Courtesy of Patrick Dunn

Dec. 1 marked the 32nd Annual World AIDS Day. The New Haven Pride Center, in collaboration with the New Haven Mayor’s Task Force on AIDS and the Guardian Health Association, observed the occasion over four days of programming. 

The organizations assembled to present virtual events between Nov. 30 and Dec. 3. The events were streamed live from the New Haven Pride Center’s social media accounts and made more permanently available on the center’s YouTube channel. The programming included a series of panels and discussions with local HIV/AIDS activists and educators, a virtual art installation and documentary screening and the fifth annual presentation of the Elsie Cofield HIV/AIDS Awareness Awards.

“Art, culture and humanities programming are in the DNA of the center and how we do our work,” said Patrick Dunn, executive director of the New Haven Pride Center. “The principle on which we operate is that we work to serve the mind, body and soul and the soul is arts, culture and humanities. It’s about looking at service and, as a service organization, how to create a holistic experience for people.” 

Established in 1986, the Mayor’s Task Force on AIDS is an advisory body to Mayor Justin Elicker focused on advocacy for HIV awareness, education and care in New Haven.

Task force co-chair Alexander Garbera is a long-term survivor of AIDS himself. He told the News that his involvement in the task force allowed him to give back to the New Haven community and cultivate a sense of purpose in his life.

“The task force tirelessly advocates for HIV prevention efforts throughout the region by promoting HIV/AIDS public policy on all levels of government and providing educational opportunities to our Community Management Teams,” Garbera told the News in an interview.

The New Haven Pride Center began discussing their observation of World AIDS Day in November 2019. Dunn said they were originally planning a large-scale arts program, culminating in a live concert that would feature music commissioned from different composers. Dunn and other organizers started rethinking the concept between March and April, when it became clear that the COVID-19 pandemic would prevent the programming from including live events.

Organizers decided to center the programming around the virtual premiere of “Night Sweats,” a multimedia performance commissioned in honor of World AIDS Day. Based on a poem of the same name written by Garbera in 1991, “Night Sweats” featured music composed by Noah Michael Smith, who acted as the program’s artistic director. The piece also incorporated video projection and included a dance performance from Arien Wilkerson.

“This was a very intense piece, from a very intense time to wake people up to the critical juncture we are at right now,” Garbera said. “We also helped to inspire other HIV artists to express themselves and fight the stigma that still exists. It was important to have a day about HIV be represented by people living with HIV.”

Named for Elsie Cofield, who founded the AIDS Interfaith Network in New Haven in 1987, the Elsie Cofield awards are given by the task force to local individuals who have done meaningful work in HIV care or advocacy. Organizers gave out these awards during the last event of the World AIDS Day programming.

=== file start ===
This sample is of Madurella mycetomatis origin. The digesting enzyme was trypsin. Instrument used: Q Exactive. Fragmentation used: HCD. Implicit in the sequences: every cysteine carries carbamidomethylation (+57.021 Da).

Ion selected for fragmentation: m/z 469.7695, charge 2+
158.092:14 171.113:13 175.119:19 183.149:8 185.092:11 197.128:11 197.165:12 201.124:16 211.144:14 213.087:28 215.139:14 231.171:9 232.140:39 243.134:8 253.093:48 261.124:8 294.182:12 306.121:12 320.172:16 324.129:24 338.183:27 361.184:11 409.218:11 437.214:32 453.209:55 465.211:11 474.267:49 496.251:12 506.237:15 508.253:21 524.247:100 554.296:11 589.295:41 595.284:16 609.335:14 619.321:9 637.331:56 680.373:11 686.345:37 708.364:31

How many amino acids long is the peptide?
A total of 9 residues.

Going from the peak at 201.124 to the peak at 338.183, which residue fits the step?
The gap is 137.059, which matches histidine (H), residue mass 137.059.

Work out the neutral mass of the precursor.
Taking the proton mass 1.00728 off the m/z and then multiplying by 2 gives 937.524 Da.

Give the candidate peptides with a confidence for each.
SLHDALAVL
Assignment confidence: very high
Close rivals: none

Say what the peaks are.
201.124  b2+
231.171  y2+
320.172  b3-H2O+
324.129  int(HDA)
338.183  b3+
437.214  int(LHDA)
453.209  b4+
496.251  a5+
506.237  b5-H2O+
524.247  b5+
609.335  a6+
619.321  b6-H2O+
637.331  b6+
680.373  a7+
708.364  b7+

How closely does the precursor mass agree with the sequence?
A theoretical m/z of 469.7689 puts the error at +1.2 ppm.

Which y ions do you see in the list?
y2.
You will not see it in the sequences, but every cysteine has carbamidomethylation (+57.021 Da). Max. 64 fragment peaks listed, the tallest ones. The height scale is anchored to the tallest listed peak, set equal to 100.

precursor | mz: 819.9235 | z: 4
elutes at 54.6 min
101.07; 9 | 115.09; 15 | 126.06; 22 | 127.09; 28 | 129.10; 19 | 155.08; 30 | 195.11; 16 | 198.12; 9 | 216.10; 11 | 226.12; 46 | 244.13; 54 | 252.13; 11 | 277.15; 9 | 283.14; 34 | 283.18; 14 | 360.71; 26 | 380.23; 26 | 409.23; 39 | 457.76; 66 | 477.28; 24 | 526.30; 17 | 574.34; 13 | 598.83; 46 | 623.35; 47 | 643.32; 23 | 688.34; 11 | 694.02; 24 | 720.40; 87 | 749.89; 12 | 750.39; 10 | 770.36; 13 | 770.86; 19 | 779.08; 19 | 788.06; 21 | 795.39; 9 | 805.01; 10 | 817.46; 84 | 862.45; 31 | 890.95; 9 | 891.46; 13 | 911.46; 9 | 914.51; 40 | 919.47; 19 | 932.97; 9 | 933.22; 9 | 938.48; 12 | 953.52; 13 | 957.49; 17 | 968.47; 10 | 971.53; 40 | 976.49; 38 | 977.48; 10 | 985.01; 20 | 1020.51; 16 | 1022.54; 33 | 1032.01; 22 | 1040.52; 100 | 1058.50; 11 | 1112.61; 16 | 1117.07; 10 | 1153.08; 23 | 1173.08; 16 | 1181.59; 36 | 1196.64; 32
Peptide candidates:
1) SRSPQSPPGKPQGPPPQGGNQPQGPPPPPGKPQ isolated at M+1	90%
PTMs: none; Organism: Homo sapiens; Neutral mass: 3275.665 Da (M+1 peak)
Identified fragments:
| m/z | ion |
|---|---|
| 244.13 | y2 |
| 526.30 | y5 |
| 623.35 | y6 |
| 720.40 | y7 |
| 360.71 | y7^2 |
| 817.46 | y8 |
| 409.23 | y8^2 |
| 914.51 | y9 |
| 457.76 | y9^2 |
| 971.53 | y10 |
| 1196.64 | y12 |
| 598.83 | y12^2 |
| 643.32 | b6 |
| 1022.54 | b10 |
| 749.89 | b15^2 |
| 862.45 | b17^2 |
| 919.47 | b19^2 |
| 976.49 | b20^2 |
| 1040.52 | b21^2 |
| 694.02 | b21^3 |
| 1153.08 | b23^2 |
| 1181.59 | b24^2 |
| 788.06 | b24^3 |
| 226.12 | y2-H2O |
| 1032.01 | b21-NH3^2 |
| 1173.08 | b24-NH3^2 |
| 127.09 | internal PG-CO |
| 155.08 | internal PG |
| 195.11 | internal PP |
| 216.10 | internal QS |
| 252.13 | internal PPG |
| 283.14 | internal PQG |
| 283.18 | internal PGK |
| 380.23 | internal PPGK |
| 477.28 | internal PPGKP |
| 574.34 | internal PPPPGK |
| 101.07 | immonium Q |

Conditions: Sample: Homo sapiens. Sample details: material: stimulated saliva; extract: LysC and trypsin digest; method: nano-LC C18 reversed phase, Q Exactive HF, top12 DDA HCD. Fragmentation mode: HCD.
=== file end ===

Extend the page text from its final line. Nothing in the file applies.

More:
This year, the award was given to Sharon Joslin, Kelly Moore and Nadine Ruff.

“As a nurse practitioner, I can see the difference with people when you care for them,” said Joslin, who received the award for her work as the clinical director of the Yale School of Medicine’s Community Health Care Van and as part of the Mayor’s Task Force on AIDS. “The award is representing Elsie Cofield, who was the visionary and caring force to give us the direction to make sure that patients with HIV feel like humans who deserve to be cared for.”

The deputy director of AIDS Connecticut, Shawn Lang, said that the population with the most new HIV infections in Connecticut had shifted during the 1980s, from “men who have sex with men” to “people who inject drugs.”

However, since the introduction of syringe services programs in Connecticut over the past few decades — initiatives that distribute free clean syringes — Lang said that men who have sex with men are now once again the most vulnerable population to HIV infection.

“If you talk to folks on the frontlines who are doing HIV testing, and if you look at the national data as well as our data, [the primary source of new infections are] younger men who have sex with men, primarily Black and Latino kids.”

These developments, as well as increased funding from city government, have prompted local HIV/AIDS activists to change aspects of their approach to conducting outreach.

According to Karina Danvers, who has been an advocate for AIDS awareness in New Haven since 1989, the early days of the movement were characterized by “tons of heart and hardly any money.”

“I’m an old-timer, so of course we think that when we did it it was better. I’m not saying it was, but it felt like we were more available to the really vulnerable people,” Danvers said. “Now, we’re asking really vulnerable people to walk into doors, into clinics, into buildings.”

The majority of the World AIDS Day events, as well as the premiere of “Night Sweats,” will be made available on the New Haven Pride Center’s YouTube account.

Lucy Hodgman | lucy.hodgman@yale.edu